NYC: More “good standing” schools for richer kids

By Michael Holzman, Senior Research Consultant, The Schott Foundation for Public Education

Recent data continue to show that in New York City, the nation’s largest school district, a student’s opportunity to learn in a school “In Good Standing,” as measured by the state’s own tests, depends on the financial status of the student’s family.

Adequate yearly progress (AYP) is the measure by which schools, districts, and states are held accountable for student performance under Title I of the No Child Left Behind Act of 2001, the current version of the Elementary and Secondary Education Act. AYP is used to determine whether schools are successfully educating their students. The New York State Education Department has recently provided information on the state’s school accountability status for the 2010-2011 school year.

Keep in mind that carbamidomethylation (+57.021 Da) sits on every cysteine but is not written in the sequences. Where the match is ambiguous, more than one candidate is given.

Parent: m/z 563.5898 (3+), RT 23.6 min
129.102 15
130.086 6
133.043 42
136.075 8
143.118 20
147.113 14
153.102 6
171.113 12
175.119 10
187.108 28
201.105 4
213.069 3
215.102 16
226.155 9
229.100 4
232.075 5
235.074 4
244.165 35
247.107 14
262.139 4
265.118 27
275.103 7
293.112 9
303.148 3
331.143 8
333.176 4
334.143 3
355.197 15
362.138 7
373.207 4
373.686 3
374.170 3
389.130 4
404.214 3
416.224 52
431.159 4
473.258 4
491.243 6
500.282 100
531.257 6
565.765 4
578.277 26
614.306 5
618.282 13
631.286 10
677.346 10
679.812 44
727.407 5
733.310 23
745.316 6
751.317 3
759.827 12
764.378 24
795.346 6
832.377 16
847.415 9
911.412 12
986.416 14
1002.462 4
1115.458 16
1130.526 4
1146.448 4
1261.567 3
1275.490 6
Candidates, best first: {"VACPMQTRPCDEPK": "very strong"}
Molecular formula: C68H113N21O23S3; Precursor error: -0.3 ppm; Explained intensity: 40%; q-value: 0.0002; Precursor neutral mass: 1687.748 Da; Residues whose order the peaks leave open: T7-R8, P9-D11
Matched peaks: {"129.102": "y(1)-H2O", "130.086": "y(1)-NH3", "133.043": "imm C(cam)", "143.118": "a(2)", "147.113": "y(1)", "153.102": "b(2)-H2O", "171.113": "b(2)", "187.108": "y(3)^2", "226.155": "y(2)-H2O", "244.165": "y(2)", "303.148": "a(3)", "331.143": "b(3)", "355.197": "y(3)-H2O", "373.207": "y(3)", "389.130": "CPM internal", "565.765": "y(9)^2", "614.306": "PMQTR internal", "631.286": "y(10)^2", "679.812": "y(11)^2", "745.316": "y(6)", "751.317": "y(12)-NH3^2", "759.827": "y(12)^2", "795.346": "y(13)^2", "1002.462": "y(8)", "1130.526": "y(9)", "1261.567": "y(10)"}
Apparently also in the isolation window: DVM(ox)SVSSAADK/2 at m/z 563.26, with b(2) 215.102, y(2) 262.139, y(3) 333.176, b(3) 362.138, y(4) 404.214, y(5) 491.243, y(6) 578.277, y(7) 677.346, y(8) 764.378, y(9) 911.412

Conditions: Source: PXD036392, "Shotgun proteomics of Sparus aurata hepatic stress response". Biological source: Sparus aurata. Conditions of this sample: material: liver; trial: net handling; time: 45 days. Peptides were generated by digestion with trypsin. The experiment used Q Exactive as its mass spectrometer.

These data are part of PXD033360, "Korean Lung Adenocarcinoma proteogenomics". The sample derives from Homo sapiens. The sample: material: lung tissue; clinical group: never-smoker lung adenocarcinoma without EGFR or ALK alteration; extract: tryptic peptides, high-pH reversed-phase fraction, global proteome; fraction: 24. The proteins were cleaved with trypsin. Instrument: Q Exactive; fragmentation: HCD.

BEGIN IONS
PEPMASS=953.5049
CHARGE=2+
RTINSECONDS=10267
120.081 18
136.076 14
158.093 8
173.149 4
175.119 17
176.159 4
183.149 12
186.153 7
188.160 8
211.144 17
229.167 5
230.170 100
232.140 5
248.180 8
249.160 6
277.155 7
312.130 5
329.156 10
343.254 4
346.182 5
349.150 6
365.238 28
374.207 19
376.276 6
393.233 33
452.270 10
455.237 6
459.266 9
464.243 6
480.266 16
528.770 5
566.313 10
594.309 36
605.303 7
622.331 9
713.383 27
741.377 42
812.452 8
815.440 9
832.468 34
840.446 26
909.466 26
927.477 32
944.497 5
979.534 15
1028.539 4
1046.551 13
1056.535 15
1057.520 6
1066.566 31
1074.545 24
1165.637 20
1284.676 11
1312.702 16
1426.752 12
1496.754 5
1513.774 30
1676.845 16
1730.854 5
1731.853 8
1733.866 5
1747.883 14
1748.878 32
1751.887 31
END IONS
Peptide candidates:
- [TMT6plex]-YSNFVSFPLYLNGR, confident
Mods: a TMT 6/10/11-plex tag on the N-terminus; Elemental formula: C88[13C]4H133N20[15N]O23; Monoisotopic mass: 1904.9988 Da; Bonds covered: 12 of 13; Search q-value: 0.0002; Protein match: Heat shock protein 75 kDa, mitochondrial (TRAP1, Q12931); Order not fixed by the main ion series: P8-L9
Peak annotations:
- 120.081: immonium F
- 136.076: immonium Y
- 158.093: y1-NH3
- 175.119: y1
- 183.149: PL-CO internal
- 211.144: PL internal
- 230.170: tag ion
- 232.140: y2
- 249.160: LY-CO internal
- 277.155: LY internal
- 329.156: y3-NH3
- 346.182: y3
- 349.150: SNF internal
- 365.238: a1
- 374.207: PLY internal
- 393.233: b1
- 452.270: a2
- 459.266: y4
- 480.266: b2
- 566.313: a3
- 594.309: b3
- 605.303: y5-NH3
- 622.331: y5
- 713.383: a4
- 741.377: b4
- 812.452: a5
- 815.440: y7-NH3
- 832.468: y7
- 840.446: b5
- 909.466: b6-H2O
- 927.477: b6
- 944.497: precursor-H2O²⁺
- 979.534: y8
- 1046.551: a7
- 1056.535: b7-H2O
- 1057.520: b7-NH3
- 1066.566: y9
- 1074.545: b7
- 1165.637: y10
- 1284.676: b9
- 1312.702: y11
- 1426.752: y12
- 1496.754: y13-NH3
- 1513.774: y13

The chart included in this post shows New York City Community School District data.

The columns indicate the percentage of schools in each Community School District "In Good Standing" under NCLB.  The blue, downward sloping, arrow is a trend line. The red, upward sloping, line indicates the percentage of students in each Community School District eligible for free and reduced price meals through the National School Lunch program, a measure of poverty.

These data indicate that in New York City, Community School Districts serving more affluent families have higher percentages of schools “In Good Standing.”  Community School Districts serving less affluent families have lower percentages of schools “In Good Standing.”